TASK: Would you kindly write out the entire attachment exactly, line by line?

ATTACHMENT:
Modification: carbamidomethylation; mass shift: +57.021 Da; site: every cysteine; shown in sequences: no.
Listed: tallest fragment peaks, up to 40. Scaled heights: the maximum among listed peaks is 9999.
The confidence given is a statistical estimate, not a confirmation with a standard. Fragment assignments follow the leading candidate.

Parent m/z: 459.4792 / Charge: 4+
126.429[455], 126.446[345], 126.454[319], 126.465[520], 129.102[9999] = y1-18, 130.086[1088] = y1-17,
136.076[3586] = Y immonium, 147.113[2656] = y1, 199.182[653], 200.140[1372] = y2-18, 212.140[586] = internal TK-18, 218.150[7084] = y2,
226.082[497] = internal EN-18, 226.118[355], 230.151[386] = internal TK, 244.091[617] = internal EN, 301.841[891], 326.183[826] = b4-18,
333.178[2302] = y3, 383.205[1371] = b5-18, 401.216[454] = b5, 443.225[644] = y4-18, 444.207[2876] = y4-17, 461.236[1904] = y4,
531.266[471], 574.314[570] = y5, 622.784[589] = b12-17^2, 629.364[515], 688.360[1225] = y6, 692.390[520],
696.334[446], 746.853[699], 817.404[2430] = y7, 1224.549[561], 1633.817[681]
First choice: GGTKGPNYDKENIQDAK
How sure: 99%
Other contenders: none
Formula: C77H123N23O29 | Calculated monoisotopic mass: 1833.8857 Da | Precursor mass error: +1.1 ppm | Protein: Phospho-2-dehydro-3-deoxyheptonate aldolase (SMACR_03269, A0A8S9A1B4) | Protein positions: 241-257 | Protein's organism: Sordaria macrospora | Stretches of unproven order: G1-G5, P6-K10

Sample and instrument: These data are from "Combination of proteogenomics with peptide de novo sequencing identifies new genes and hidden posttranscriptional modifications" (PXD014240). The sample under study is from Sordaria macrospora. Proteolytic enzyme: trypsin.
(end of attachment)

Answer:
Modification: carbamidomethylation; mass shift: +57.021 Da; site: every cysteine; shown in sequences: no.
Listed: tallest fragment peaks, up to 40. Scaled heights: the maximum among listed peaks is 9999.
The confidence given is a statistical estimate, not a confirmation with a standard. Fragment assignments follow the leading candidate.

Parent m/z: 459.4792 / Charge: 4+
126.429[455], 126.446[345], 126.454[319], 126.465[520], 129.102[9999] = y1-18, 130.086[1088] = y1-17,
136.076[3586] = Y immonium, 147.113[2656] = y1, 199.182[653], 200.140[1372] = y2-18, 212.140[586] = internal TK-18, 218.150[7084] = y2,
226.082[497] = internal EN-18, 226.118[355], 230.151[386] = internal TK, 244.091[617] = internal EN, 301.841[891], 326.183[826] = b4-18,
333.178[2302] = y3, 383.205[1371] = b5-18, 401.216[454] = b5, 443.225[644] = y4-18, 444.207[2876] = y4-17, 461.236[1904] = y4,
531.266[471], 574.314[570] = y5, 622.784[589] = b12-17^2, 629.364[515], 688.360[1225] = y6, 692.390[520],
696.334[446], 746.853[699], 817.404[2430] = y7, 1224.549[561], 1633.817[681]
First choice: GGTKGPNYDKENIQDAK
How sure: 99%
Other contenders: none
Formula: C77H123N23O29 | Calculated monoisotopic mass: 1833.8857 Da | Precursor mass error: +1.1 ppm | Protein: Phospho-2-dehydro-3-deoxyheptonate aldolase (SMACR_03269, A0A8S9A1B4) | Protein positions: 241-257 | Protein's organism: Sordaria macrospora | Stretches of unproven order: G1-G5, P6-K10

Sample and instrument: These data are from "Combination of proteogenomics with peptide de novo sequencing identifies new genes and hidden posttranscriptional modifications" (PXD014240). The sample under study is from Sordaria macrospora. Proteolytic enzyme: trypsin.